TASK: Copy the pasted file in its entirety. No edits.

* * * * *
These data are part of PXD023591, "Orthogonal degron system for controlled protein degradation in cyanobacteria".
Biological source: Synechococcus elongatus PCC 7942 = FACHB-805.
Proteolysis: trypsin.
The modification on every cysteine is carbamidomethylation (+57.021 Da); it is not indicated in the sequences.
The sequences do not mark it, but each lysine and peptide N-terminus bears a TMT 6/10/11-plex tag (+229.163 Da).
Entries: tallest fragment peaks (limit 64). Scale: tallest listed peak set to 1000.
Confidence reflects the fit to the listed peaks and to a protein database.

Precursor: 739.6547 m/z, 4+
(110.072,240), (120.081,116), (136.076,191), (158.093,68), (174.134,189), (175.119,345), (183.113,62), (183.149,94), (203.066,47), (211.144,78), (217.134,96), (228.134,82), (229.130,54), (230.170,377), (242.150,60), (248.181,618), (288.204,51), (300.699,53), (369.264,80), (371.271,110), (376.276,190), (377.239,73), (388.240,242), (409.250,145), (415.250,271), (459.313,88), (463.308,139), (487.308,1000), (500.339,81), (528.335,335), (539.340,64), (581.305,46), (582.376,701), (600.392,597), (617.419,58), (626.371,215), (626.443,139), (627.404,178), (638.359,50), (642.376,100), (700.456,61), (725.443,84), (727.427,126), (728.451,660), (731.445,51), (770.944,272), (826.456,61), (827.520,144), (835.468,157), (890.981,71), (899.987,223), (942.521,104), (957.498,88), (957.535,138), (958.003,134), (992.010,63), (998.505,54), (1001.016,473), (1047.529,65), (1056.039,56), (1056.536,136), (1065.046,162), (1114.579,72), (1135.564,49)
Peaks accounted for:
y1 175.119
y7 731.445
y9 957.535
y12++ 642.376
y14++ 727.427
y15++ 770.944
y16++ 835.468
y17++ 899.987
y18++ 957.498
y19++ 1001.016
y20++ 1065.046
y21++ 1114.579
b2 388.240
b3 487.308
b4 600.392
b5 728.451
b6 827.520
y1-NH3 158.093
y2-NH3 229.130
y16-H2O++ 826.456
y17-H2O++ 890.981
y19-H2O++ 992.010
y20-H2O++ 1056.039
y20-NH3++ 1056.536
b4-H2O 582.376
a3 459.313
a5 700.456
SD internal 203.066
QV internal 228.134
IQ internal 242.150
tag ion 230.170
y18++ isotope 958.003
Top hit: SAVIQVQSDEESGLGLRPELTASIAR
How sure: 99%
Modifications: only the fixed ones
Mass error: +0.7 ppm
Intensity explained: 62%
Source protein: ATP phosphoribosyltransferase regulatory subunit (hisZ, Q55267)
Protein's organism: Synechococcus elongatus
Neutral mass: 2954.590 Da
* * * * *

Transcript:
These data are part of PXD023591, "Orthogonal degron system for controlled protein degradation in cyanobacteria".
Biological source: Synechococcus elongatus PCC 7942 = FACHB-805.
Proteolysis: trypsin.
The modification on every cysteine is carbamidomethylation (+57.021 Da); it is not indicated in the sequences.
The sequences do not mark it, but each lysine and peptide N-terminus bears a TMT 6/10/11-plex tag (+229.163 Da).
Entries: tallest fragment peaks (limit 64). Scale: tallest listed peak set to 1000.
Confidence reflects the fit to the listed peaks and to a protein database.

Precursor: 739.6547 m/z, 4+
(110.072,240), (120.081,116), (136.076,191), (158.093,68), (174.134,189), (175.119,345), (183.113,62), (183.149,94), (203.066,47), (211.144,78), (217.134,96), (228.134,82), (229.130,54), (230.170,377), (242.150,60), (248.181,618), (288.204,51), (300.699,53), (369.264,80), (371.271,110), (376.276,190), (377.239,73), (388.240,242), (409.250,145), (415.250,271), (459.313,88), (463.308,139), (487.308,1000), (500.339,81), (528.335,335), (539.340,64), (581.305,46), (582.376,701), (600.392,597), (617.419,58), (626.371,215), (626.443,139), (627.404,178), (638.359,50), (642.376,100), (700.456,61), (725.443,84), (727.427,126), (728.451,660), (731.445,51), (770.944,272), (826.456,61), (827.520,144), (835.468,157), (890.981,71), (899.987,223), (942.521,104), (957.498,88), (957.535,138), (958.003,134), (992.010,63), (998.505,54), (1001.016,473), (1047.529,65), (1056.039,56), (1056.536,136), (1065.046,162), (1114.579,72), (1135.564,49)
Peaks accounted for:
y1 175.119
y7 731.445
y9 957.535
y12++ 642.376
y14++ 727.427
y15++ 770.944
y16++ 835.468
y17++ 899.987
y18++ 957.498
y19++ 1001.016
y20++ 1065.046
y21++ 1114.579
b2 388.240
b3 487.308
b4 600.392
b5 728.451
b6 827.520
y1-NH3 158.093
y2-NH3 229.130
y16-H2O++ 826.456
y17-H2O++ 890.981
y19-H2O++ 992.010
y20-H2O++ 1056.039
y20-NH3++ 1056.536
b4-H2O 582.376
a3 459.313
a5 700.456
SD internal 203.066
QV internal 228.134
IQ internal 242.150
tag ion 230.170
y18++ isotope 958.003
Top hit: SAVIQVQSDEESGLGLRPELTASIAR
How sure: 99%
Modifications: only the fixed ones
Mass error: +0.7 ppm
Intensity explained: 62%
Source protein: ATP phosphoribosyltransferase regulatory subunit (hisZ, Q55267)
Protein's organism: Synechococcus elongatus
Neutral mass: 2954.590 Da